Property tax collections in Hutchinson jumped 112% between 1997 and 2018 – more than twice the combined rates of inflation and population – and city manager John Deardoff is proposing another property tax increase next year. The Hutchinson News says Deardoff’s proposal comes after a small decline in assessed valuations this year would reduce property tax revenue by $95,000. Deardoff recommended the city council increase the tax rate by one mill, generating about $307,000 in revenue to fund a $35.3 million annual budget next year.
Data from the Kansas Department of Revenue Property Valuation Division, U.S. Census Bureau, and the Bureau of Labor Statistics Consumer Price Index posted at KansasOpenGov.org show the cumulative changes in mill rates, population, and inflation since 1997. The data shows property tax collections 112 percent while inflation was 49.5 percent and population is 3.5 percent higher; the mill rate increased by 14.4 percent. Hutchinson’s population is higher than in 1997 but has declined each year since 2010.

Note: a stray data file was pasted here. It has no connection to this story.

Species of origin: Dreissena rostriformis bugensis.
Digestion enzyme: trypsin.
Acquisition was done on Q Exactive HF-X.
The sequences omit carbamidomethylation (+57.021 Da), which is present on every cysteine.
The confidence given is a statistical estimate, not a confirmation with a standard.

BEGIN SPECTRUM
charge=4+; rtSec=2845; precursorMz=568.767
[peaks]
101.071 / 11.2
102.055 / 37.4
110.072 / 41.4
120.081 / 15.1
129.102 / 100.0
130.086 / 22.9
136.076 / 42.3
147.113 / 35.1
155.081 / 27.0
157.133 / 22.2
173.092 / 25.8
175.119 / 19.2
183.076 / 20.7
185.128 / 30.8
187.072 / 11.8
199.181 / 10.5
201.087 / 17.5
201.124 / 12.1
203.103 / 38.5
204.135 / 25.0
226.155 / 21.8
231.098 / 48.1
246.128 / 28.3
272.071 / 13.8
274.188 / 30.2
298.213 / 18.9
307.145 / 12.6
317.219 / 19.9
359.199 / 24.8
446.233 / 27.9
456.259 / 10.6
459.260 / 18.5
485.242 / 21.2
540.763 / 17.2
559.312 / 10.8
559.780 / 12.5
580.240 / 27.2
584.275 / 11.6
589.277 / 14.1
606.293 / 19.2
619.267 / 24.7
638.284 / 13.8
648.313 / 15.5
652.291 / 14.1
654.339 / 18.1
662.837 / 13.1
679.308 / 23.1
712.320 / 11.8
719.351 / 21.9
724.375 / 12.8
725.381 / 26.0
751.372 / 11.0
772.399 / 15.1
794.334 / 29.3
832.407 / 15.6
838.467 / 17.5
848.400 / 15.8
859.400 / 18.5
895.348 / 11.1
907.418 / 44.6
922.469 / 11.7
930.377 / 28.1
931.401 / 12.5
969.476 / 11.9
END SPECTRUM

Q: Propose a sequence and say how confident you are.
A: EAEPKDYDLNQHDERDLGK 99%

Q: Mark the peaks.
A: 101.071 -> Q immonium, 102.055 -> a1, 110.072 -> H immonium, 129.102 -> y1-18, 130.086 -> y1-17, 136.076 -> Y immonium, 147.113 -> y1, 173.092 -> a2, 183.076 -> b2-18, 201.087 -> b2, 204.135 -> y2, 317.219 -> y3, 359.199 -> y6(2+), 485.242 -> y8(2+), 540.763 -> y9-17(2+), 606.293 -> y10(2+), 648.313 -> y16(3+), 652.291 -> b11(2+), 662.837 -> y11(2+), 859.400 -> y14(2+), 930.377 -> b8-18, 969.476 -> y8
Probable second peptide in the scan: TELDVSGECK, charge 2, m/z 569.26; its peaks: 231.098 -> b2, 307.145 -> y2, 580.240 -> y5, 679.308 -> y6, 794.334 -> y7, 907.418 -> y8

Options to avoid a tax increase
Fortunately for residents and business owners, the city seems to have multiple options to avoid a property tax increase.
The city’s General Fund budget of $35.3 million includes $33.1 million in direct expenditures and $2.2 million in General Fund transfers “…to subsidize Special Street, Special Parks and Recreation, Animal Shelter, Airport and Golf Course funds.” Expenditures budgeted in those subsidized funds total $3.8 million, so combined with General Fund direct expenditures, the city has about $37 million in expenditures to find $307,000 in savings to avoid the mill rate increase. For context, budgeted expenditures would need to decline by less than one percent.
City officials could also tap the General Fund unencumbered cash reserve, which is expected to have $4.7 million at the end of 2019.